The other main source of growth is referrals and word of mouth and having a consistent content engine can fuel that. It gives people the opportunity to have conversations about things that they’ve learnt from us, and read about, or had questions asked of them.

We’re a digital disrupter, a challenger brand; we’re not going to do traditional advertising. We’ll continue with a content-led approach for our marketing, because it is all about being able to tell those stories that are of interest to people.

And education is critical. We need to educate Australians that there are alternatives to traditional fund managers. That you can get better returns than a traditional term deposit. Education about online investing (robo advice), about ETFs, about passive investing. We have a lot of work to do on that here in Australia where we are about five years behind America and Canada.

How do you see other players in the financial services industry falling short with their content?

I think they fall down when their inherent business objectives aren’t linked in with the needs of the customer. Often they say, “the client should always come first”, but quite often business priorities are not aligned with that.

Our content is all based on what is in the best interests of Australians and for our clients. Some clients want more sophisticated in-depth analysis of the ETFs in our portfolios, while a lot just want to understand more about 'passive' investing.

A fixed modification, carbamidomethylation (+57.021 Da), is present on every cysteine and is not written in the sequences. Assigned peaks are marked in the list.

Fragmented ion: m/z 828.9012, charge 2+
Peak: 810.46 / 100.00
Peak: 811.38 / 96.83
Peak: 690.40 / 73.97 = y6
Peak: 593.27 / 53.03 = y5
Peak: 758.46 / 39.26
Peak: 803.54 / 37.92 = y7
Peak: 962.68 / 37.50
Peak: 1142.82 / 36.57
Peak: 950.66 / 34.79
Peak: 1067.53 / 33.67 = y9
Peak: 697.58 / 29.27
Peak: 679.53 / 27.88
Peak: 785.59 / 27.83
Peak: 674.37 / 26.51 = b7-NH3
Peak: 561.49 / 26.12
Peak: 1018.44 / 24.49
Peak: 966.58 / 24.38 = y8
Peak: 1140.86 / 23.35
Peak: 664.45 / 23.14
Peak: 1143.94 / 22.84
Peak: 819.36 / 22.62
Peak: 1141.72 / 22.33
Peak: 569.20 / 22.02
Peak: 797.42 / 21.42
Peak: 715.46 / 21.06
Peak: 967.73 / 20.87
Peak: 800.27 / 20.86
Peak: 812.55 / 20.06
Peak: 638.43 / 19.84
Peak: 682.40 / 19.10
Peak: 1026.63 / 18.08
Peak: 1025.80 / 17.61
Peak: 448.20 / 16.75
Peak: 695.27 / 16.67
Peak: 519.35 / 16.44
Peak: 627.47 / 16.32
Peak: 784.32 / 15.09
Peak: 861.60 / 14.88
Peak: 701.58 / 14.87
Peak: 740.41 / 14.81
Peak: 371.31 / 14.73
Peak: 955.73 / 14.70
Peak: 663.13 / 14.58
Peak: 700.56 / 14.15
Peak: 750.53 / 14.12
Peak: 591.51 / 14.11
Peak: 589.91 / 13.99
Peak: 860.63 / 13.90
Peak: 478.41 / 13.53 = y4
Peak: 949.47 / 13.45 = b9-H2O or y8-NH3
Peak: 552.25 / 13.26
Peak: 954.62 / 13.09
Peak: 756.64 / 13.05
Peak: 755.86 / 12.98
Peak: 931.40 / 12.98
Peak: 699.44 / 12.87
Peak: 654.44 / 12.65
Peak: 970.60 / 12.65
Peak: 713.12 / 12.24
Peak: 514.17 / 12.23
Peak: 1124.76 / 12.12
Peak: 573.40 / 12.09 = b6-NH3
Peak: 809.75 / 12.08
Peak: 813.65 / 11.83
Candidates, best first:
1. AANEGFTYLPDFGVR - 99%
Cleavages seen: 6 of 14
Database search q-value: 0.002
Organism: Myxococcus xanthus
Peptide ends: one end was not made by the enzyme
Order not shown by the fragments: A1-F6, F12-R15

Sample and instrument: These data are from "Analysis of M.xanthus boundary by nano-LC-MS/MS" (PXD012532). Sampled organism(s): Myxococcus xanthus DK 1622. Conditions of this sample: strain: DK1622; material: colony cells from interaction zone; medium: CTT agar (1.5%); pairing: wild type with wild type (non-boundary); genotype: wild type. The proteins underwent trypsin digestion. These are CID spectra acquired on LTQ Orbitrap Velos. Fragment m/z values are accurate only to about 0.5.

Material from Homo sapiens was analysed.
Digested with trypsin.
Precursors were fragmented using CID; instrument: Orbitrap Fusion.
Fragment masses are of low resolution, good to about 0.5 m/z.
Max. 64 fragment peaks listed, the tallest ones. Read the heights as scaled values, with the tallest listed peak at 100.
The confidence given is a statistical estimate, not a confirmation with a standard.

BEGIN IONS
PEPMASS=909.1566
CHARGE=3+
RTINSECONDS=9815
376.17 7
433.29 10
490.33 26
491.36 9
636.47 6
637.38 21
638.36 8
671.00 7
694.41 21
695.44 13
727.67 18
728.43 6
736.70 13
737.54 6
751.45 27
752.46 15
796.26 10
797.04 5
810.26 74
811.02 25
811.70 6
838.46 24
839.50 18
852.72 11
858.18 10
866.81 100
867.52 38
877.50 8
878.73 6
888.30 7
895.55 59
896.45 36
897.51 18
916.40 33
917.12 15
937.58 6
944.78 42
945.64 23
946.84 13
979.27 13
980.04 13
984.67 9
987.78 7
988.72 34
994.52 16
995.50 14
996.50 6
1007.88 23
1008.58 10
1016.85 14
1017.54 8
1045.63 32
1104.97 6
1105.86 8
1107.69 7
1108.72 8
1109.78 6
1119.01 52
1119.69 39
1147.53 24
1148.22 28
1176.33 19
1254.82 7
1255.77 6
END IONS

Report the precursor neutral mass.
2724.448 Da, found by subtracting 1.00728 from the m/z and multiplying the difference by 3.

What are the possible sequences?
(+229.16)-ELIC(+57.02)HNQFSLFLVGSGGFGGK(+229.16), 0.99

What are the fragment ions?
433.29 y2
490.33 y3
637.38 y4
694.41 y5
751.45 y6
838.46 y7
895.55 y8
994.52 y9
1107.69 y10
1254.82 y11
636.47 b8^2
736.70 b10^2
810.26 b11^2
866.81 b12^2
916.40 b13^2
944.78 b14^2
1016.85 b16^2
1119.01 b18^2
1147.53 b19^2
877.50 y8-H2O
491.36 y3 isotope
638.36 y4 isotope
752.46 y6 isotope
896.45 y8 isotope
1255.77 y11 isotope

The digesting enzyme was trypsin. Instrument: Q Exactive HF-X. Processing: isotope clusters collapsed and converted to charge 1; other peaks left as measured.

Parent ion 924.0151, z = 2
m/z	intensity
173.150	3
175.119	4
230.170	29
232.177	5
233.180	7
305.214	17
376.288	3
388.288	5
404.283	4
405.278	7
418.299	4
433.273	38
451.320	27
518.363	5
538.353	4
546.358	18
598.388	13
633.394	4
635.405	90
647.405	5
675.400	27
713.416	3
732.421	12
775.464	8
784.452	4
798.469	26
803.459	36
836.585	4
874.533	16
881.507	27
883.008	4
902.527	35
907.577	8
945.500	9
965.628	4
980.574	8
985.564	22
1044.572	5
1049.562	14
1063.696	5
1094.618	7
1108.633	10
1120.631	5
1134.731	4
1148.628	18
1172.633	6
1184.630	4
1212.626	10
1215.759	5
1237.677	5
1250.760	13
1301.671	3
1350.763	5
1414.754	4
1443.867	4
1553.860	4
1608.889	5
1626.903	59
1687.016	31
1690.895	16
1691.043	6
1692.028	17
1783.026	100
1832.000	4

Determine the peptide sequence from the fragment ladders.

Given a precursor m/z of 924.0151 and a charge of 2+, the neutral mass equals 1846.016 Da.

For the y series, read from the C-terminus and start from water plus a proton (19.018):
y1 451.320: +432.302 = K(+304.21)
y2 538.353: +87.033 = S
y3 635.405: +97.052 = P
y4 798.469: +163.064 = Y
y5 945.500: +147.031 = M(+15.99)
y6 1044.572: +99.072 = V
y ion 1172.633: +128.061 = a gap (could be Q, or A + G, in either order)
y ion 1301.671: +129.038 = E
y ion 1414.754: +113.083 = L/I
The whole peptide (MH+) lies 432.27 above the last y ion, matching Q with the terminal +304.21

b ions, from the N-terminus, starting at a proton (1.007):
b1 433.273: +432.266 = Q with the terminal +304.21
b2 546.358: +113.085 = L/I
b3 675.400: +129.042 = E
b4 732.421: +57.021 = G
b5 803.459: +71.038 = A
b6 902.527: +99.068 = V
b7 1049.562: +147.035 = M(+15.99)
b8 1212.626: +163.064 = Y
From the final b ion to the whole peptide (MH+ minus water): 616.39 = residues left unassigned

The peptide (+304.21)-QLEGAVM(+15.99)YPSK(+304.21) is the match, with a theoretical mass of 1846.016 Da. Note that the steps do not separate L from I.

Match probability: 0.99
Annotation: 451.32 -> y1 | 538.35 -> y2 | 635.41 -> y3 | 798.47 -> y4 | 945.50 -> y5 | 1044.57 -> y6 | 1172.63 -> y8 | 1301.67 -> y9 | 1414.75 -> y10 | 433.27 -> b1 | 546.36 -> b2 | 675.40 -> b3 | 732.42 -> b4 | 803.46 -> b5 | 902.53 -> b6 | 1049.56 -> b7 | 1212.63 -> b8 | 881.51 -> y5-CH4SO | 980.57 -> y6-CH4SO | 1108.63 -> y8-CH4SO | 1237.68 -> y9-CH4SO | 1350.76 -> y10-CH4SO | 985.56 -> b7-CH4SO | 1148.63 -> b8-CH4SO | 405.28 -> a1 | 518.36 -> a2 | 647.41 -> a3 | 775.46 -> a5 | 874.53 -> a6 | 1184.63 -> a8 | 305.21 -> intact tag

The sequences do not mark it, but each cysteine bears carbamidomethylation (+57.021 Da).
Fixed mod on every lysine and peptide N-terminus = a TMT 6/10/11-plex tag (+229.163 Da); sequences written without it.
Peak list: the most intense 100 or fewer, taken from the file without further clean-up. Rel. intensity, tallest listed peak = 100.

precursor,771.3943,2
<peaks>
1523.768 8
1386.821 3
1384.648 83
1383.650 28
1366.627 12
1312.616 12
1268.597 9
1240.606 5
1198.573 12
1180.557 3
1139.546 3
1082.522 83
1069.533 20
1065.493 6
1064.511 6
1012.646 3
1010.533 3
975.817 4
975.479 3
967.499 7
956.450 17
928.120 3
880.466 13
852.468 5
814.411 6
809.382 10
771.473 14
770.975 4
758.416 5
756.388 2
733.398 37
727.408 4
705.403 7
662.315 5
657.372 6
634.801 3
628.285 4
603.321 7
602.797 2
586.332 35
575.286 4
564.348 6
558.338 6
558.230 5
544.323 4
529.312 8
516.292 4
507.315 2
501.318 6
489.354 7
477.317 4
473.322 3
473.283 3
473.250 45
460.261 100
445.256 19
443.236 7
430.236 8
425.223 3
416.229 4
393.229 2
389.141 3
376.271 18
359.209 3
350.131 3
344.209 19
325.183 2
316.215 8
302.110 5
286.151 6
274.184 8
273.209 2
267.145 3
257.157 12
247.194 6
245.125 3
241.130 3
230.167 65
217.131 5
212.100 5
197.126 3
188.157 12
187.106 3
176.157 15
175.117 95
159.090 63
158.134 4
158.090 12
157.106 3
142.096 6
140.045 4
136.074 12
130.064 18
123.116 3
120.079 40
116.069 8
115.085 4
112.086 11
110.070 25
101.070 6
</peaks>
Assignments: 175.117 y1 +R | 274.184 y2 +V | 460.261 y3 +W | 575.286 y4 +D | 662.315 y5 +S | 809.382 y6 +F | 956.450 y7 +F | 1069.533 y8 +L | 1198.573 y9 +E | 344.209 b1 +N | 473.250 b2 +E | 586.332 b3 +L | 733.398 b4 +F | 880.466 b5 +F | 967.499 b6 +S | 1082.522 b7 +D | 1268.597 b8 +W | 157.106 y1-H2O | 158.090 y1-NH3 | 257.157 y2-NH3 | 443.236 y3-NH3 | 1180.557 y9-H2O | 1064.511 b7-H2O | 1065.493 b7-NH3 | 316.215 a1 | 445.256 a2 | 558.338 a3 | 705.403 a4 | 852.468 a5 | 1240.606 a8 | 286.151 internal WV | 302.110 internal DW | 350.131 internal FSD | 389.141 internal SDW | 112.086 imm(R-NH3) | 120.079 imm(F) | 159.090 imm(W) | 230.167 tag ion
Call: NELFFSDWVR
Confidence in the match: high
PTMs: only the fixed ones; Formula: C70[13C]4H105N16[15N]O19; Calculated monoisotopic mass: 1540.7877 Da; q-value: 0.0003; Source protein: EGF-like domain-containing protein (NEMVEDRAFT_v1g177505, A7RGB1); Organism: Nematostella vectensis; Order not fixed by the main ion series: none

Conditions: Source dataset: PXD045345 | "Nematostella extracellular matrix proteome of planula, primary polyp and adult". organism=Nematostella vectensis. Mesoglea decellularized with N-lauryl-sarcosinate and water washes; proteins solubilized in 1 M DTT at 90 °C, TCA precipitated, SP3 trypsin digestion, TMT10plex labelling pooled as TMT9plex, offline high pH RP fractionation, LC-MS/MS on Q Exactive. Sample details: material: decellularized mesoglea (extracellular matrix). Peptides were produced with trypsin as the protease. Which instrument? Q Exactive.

There are a lot of fintechs and traditional institutions trying to use this idea of helpful finance - “putting the best interests of Australians at heart” – how will you get your content to stand out?

It comes down to the quality of the insight and quality of the content. The whole premise of Stockspot was built on making something that was typically either unaffordable or too complex and confusing, and simplifying it, making it more easily accessible to Australians.

Making that sexy is the challenge and one of the things we’ve talked about is “making boring brilliant”. Our approach has been to put Chris in front of the media as much as possible because he can talk about it in such an easy-to-understand and digestible way. And it shows that there is a face to the brand which is important, especially in the finance industry.

That’s why Chris started the business in the first place; he was an investment banker for UBS, and his friends and family were always asking how they could invest their bonus or spare cash so that it would earn money.

So there was definitely an opportunity and a role for a digital brand to make that much more accessible to Australians.

We are just another digital brand in a cluttered landscape, but having a people-centred narrative is what’s going to set us apart.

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When Susan was a youngster she didn't know what she wanted to be, but somehow she fell into advertising; then digital was invented so she worked on websites for a while. From there it was a small leap over to TV producing, scriptwriting, promo writing, and some copywriting.... Then when content marketing became a 'thing', she somehow fell into that. It's worked out ok so far - luckily she's always landed on soft things.